Articles on: Projects

Project case: Big task of 5+ hours

Big tasks might require a more structured process of working, so we would like to help you by providing our tips and tricks that will ensure a smooth project workflow for you and our admins. But let´s start with the first things you should consider before applying for a big task.

1: Consider if you are ready for a big task

We recommend getting into bigger tasks slowly and increasing your capacity step by step. Do not jump from 3-hours task being your biggest project so far, to 8 or more task hours suddenly. This big increase in amount of work might be overwhelming, and might surprise you if you are not 100% ready yet. Such a situation often times ends up in mismanagement of deadline or quality, and so the task ends up being very stressful on both designer and admin sides. So, make sure to increase your capacity in smaller increments before you apply for bigger tasks.

2: Do you have enough time to take on a big task right now?

Sometimes designers get excited by the possibility of jumping on a big task to earn more with just one project, yet they might not have considered if they have sufficient time for the task. What to consider:
Duration and deadline of the task. Is the difference between the task estimation and the deadline sufficient for you?
Did you remember to account for sleep, breaks, meal times, and other commitments (work, studying, meetings, family or friends related commitments) you might have during the time this project will be ongoing? (Always make sure to let the admins know when you are leaving for a period bigger than 30min, and make sure to state when you are coming back in CET)
Is your working speed fast enough to manage this task and the deadline comfortably? (already considering possible iterations the admins might give on the work)
As well remember that big tasks require more submissions of WIPs and more thorough consistency checks, which also adds up to the overall working time.

For further guidance, we recommend watching the following video:

3: Once you are on the task follow these recommendations:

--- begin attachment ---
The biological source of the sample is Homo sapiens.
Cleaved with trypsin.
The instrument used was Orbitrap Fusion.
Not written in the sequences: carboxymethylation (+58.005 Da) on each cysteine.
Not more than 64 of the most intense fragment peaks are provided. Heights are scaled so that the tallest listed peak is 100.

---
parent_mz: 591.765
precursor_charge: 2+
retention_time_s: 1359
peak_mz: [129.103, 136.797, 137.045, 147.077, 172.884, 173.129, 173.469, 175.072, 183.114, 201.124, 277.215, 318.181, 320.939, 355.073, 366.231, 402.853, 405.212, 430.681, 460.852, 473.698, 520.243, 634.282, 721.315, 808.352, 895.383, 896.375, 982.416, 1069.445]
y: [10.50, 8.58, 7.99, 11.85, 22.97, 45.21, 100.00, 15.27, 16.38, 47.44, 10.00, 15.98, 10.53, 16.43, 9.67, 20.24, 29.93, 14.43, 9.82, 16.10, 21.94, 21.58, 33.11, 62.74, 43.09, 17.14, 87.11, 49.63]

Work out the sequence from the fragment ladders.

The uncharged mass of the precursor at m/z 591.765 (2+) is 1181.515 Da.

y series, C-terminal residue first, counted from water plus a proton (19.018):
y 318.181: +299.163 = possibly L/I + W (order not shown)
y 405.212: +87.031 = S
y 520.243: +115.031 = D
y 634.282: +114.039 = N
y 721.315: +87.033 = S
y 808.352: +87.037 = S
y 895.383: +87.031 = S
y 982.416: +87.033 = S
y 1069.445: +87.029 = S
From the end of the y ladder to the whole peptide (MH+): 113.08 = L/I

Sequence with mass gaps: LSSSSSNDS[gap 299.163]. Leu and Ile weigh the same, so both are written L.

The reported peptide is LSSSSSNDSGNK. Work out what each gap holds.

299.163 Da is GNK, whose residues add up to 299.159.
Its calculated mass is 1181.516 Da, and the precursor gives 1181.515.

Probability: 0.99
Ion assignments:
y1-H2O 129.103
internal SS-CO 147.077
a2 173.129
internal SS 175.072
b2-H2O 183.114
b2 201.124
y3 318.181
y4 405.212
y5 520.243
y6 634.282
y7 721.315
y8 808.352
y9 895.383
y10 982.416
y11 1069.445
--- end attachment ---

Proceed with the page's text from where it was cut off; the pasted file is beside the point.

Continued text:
When working on bigger files, where we are not editing all the slides, we recommend reviewing, very well, the guidelines but also looking at the other slides in the file that we should not touch, as clients usually prefer consistency in the decks compared to sticking to the guidelines 100%. In such a case, when you recognize a pattern that would be consistent with other slides, but not with the guidelines please clarify with your admin on how to proceed.
If a file contains repeated slides, we recommend submitting them in one of the first file submissions to confirm the looks of 1 structure per each repeated set of slides. That way you can be sure that all these repeated structures were approved by an admin before you proceed with the work for all slides. We also recommend specifically warning the admin that you are submitting 1 of each repeated slides for confirmation so they are aware that they need to give a more in-depth review at that point as you will apply that to all other repeated slides.
If you have any doubts on an instruction please make sure to clarify it with the admin before doing the work. If, by chance, you misunderstood it, it might mean reworking the entire deck.
Big files require a lot of consistency checks across many slides, therefore it is important to know how to check your slides efficiently and what to focus on. Please watch this brush-up video that also explains well how to check consistency across the deck:

Check all your slides for jumpings. Before uploading a file for an admin to check, please check your slides in presentation mode, multiple times, and each time focus on a specific area that should be consistent and not having any jumpings from slide to slide. This might sound like a lot of work, but it takes just 1 minute to quickly flip through the slides with keyboard arrows if you focus your eyes just on separate areas as mentioned below. It really helps to discover any inconsistencies and jumpings in the file. Fx:
Presentation mode = focus on the title area through all slides - Are the titles consistent with font size and position?
Presentation mode = focus on the headings through all the slides - Are the headings the same height? Are they non-jumpy?
Presentation mode = focus on the slideframe - Is the slideframe pixel-perfect consistent on all 4 sides throughout the file?
Presentation mode = focus on the footer area and slide numbers - Are they consistent? Is any slide number missing?
Generally, try to submit a WIP around every 10-20 slides (depending on the size of the project). This way the admin can spot and point out any issues as you go, and it ensures you do not have to do massive rework at the end of the task.
While more frequent submissions of WIPs should prevent a large number of edits in the final file, we still recommend submitting the final file well before the deadline so there is sufficient time for any last edits.
Lastly, if you ever feel at the start/middle of a big project that you are somewhat behind with the project timeline and might be too tight on delivery, please report this right away to your admin so that the admin can consider giving some of your slides to another designer, in order to respect the client's deadline. It is very important that this is reported early enough, so please be realistic with your own working speed and availability.

Updated on: 10/10/2023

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